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Slower US growth in the fourth quarter is actually a really good sign

AP Photo/Nam Y. Huh
The US economy steamed forward in the fourth quarter.
Published This article is more than 2 years old.

The US economy grew slower than first thought in the fourth quarter.

A revision to the GDP numbers released today shows that the US economy grew at an annualized rate of 2.2% in the last three months of 2014, slower than the 2.6% pace originally reported. Here’s an updated look at US growth over the last few years, with today’s numbers.

But the slower pace of growth actually might be good news: One of the key reasons growth was revised lower was company inventories were smaller than first thought in the fourth quarter. That could signal slightly stronger growth at the start of 2015, as companies stocked up for the American consuming public.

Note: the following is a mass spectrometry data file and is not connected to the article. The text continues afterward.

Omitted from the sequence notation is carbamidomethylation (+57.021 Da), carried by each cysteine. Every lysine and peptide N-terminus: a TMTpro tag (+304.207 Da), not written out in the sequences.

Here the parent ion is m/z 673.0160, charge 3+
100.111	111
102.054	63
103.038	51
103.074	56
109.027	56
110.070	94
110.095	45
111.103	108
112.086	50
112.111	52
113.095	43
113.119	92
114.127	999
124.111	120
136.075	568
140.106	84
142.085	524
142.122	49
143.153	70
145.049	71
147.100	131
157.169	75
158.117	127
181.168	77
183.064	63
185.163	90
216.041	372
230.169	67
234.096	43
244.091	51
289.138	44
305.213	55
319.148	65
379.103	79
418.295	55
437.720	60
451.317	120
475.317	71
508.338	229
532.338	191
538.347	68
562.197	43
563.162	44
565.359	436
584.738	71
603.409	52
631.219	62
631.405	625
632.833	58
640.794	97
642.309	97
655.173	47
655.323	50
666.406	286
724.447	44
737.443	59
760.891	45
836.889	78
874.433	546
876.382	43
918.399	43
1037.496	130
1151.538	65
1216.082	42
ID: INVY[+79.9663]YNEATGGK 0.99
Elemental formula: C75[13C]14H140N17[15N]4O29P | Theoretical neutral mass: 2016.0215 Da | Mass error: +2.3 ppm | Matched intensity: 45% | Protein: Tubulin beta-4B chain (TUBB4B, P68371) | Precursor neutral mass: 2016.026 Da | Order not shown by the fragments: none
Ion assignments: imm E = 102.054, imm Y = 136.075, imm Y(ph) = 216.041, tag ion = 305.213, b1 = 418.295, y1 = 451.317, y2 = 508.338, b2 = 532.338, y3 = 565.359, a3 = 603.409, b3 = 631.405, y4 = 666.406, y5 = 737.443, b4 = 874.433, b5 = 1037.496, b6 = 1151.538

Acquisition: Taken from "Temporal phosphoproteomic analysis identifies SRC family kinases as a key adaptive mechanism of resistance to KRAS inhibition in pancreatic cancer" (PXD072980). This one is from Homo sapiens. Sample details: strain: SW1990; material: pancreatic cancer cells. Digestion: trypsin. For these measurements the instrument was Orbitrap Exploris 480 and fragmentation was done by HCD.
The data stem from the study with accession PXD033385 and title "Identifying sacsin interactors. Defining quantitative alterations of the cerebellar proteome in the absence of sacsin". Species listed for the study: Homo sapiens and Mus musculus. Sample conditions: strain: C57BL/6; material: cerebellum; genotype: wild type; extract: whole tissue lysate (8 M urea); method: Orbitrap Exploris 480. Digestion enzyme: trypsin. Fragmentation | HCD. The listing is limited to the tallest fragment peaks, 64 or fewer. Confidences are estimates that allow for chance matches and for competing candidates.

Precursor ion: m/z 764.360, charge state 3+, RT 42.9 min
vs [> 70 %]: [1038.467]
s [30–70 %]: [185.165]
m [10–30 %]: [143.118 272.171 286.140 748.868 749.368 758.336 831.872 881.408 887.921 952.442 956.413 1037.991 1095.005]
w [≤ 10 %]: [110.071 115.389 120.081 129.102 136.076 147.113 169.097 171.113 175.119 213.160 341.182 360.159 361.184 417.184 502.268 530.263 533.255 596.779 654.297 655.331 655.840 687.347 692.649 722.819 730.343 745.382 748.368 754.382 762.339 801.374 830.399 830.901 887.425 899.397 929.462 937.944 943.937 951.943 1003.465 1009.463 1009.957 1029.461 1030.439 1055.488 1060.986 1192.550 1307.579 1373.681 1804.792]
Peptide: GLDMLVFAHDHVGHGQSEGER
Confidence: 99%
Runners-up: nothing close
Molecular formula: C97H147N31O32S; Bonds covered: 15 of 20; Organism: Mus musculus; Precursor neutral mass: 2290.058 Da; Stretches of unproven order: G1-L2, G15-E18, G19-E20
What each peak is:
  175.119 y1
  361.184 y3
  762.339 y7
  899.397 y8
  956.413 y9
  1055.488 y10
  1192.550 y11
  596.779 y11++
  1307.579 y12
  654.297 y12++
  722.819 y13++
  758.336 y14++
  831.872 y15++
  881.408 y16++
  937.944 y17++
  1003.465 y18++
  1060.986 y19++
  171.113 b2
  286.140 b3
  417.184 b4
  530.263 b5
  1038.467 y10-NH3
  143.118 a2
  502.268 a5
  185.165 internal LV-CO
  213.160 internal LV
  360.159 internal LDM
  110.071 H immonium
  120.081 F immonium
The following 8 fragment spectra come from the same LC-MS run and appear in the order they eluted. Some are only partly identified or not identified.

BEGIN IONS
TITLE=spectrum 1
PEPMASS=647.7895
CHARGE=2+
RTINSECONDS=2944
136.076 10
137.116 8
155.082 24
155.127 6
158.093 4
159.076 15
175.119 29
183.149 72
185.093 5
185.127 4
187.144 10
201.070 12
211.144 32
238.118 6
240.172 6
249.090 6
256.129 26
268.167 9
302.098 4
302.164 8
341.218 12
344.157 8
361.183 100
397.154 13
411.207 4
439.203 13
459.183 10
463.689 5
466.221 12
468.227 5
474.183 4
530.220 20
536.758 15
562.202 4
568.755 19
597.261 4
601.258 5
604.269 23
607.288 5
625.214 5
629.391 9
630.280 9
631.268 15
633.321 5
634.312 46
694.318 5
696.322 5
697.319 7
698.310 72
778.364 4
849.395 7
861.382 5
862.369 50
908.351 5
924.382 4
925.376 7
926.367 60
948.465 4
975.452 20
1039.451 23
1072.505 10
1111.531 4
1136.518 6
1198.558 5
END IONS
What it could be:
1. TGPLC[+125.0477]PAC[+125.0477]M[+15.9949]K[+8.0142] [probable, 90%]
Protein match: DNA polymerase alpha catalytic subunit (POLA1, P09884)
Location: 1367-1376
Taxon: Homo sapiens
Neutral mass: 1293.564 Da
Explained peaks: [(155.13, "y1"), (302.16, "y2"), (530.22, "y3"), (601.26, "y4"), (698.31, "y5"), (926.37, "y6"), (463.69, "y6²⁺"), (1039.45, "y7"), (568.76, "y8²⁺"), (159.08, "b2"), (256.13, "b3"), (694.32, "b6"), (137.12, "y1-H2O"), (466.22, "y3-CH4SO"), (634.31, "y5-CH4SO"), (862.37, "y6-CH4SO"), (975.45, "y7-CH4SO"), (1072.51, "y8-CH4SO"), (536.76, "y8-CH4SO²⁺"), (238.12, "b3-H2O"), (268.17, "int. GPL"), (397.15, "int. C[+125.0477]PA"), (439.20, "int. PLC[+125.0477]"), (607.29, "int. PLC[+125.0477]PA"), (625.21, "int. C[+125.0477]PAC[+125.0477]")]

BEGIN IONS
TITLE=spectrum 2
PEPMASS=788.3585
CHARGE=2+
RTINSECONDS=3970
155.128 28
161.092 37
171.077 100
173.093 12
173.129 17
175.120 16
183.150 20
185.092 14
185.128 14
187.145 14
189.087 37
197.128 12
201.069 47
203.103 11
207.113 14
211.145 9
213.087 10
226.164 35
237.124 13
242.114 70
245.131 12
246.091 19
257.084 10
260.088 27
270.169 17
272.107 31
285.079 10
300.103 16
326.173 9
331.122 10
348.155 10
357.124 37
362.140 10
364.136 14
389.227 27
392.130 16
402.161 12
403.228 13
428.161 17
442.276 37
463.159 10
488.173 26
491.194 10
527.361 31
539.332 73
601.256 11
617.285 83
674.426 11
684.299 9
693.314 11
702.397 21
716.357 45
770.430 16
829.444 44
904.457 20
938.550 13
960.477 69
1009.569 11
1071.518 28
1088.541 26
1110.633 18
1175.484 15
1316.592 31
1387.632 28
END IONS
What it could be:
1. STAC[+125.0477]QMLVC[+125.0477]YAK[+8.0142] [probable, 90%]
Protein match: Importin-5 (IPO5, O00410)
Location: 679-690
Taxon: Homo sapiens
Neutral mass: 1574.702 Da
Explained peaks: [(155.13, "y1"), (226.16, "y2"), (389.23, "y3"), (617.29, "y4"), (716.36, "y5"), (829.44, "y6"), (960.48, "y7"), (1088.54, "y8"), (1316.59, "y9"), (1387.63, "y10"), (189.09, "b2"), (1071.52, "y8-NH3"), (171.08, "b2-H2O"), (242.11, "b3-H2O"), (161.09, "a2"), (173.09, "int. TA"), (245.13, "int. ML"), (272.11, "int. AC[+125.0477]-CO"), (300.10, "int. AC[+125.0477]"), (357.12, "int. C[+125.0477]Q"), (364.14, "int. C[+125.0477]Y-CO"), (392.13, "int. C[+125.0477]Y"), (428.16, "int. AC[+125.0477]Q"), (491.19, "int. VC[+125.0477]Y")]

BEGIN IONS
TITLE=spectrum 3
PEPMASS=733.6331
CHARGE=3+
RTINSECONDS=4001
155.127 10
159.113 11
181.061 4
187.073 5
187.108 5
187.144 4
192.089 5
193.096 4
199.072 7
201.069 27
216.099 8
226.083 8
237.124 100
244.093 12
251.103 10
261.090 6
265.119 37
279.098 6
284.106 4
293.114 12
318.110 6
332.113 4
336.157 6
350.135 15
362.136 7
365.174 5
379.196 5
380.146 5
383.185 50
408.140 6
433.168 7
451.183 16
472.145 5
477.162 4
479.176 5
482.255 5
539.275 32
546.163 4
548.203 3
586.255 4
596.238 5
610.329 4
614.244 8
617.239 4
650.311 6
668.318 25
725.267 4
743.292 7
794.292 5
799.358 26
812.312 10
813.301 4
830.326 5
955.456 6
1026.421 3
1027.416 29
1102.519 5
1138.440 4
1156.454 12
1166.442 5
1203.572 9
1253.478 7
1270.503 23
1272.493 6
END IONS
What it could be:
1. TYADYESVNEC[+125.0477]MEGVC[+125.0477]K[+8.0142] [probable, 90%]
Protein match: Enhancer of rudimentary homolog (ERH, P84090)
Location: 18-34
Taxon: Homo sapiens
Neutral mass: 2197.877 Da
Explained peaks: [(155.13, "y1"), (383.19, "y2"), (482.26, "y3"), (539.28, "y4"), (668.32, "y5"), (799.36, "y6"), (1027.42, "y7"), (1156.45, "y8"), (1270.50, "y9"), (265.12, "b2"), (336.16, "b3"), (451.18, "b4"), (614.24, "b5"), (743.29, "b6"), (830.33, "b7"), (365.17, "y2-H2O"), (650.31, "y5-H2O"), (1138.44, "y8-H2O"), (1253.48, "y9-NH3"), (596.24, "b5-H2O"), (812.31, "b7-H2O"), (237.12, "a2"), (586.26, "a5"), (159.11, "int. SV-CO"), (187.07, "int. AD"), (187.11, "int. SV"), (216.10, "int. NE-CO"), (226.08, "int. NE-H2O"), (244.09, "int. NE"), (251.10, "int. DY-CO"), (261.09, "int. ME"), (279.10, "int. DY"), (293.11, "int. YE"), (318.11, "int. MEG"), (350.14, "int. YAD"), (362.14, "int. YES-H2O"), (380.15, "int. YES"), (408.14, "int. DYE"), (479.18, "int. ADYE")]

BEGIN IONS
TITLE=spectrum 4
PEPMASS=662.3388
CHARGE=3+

Moreover, imports rose more than first expected, resulting in a larger trade deficit, which in the calculus of GDP actually subtracts from growth. But that also suggests that American consumers are gaining strength. Consumer spending continued to rise at a 4.2% clip in the fourth quarter, which is its fastest pace in years.

Data out yesterday showed American consumers got their best inflation-adjusted boost to weekly earnings in years this January, thanks to plummeting oil prices, slight wage increases and rising hours worked. And since consumers are the major driver of the US economy, that’s a very good sign.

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